With less than a week to go until the presidential election, one of the dominant topics in the news has been the role of the FBI, especially the Bureau’s Director, James Comey. On top of the timing of new developments in Hillary Clinton-related investigations coming just days before election, there’s also the wrinkle of the FBI website releasing old Clinton-related investigation records during the same window. Now, according to a report from ThinkProgress, the FBI’s Inspection Division and Office of Professional Responsibility is now investigating if employees are violating federal law and FBI policies by influencing elections.
This story actually goes back a few weeks further than it may appear on the surface. The document release that got the most attention was the Clinton Foundation file (specifically dealing with Bill Clinton’s presidential pardon of donor/fugitive Marc Rich on his last day in office) that was posted on Wednesday and announced with this tweet:
Besides the timing of this being dropped seven days before the election, there was another aspect of the story that drew attention. The Twitter account had been inactive for over a year until resuming activity early Sunday morning, when in one minute, the account tweeted 20 times, catching it up to everything on the Vault website’s “Recently Added” page. In a statement, the FBI explained the postings this way:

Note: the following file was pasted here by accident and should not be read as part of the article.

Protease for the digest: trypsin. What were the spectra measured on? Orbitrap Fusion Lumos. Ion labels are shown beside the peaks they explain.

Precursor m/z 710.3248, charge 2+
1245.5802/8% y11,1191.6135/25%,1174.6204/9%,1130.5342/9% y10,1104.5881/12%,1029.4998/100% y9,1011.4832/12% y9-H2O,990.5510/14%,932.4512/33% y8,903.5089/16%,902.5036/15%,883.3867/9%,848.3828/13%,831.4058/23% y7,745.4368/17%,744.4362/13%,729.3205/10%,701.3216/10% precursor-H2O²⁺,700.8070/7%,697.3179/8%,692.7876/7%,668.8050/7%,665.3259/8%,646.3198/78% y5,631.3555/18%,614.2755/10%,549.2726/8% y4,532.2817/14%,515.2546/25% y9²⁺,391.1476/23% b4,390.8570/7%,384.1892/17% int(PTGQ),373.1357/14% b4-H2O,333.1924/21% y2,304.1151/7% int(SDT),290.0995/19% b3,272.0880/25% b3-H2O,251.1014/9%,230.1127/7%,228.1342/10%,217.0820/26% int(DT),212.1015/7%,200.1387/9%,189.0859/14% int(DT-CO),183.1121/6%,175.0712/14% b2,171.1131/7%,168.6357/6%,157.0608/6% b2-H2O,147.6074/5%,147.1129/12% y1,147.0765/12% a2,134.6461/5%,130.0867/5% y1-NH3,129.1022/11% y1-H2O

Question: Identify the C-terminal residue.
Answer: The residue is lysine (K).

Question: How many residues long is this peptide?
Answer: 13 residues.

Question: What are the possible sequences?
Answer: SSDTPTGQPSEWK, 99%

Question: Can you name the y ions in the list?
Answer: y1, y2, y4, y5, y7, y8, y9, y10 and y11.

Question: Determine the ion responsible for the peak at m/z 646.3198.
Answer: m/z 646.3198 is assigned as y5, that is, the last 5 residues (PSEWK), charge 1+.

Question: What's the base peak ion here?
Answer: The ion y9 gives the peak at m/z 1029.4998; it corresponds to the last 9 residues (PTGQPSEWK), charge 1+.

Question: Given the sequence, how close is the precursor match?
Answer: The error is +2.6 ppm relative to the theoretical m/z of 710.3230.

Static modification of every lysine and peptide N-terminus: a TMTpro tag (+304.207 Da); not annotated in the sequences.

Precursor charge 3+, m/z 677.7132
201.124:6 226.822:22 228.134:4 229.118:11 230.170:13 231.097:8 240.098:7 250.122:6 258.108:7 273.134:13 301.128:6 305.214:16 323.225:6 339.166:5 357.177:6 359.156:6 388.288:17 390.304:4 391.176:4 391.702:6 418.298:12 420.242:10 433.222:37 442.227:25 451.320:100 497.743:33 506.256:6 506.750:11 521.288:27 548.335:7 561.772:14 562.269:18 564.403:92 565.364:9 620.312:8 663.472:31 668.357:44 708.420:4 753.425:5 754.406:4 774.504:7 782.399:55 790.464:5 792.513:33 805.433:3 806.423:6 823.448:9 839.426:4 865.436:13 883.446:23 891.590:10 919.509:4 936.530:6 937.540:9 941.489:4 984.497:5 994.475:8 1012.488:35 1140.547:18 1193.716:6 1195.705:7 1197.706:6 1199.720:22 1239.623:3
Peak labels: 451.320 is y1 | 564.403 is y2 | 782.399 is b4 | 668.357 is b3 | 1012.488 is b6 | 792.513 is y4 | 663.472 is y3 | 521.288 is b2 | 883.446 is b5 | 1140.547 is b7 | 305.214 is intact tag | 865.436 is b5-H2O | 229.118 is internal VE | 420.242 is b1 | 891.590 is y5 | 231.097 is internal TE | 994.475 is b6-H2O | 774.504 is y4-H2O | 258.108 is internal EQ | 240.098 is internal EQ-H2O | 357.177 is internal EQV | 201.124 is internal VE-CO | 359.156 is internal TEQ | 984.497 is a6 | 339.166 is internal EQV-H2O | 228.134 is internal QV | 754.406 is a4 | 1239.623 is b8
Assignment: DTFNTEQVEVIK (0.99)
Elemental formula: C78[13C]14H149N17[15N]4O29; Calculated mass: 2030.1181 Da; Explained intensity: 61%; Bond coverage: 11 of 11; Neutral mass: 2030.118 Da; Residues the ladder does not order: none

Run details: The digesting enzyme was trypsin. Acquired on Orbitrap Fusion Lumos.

The FBI’s Records Management Division receives thousands of FOIA requests annually which are processed on a first in, first out (FIFO) basis. By law, FOIA materials that have been requested three or more times are posted electronically to the FBI’s public reading room shortly after they are processed. Per the standard procedure for FOIA, these materials became available for release and were posted automatically and electronically to the FBI’s public reading room in accordance with the law and established procedures.
Clinton spokesman Brian Fallon wasn’t buying it:
While it’s believable that the Clinton Foundation file is frequently requested, the timing of the posting is what drew speculation, not the posting in and of itself. This all led to a complaint being filed by Jonathan Hutson, a journalist turned communications specialist based in Washington, DC who describes himself as a “strategic communications consultant working miracles on a shoestring.”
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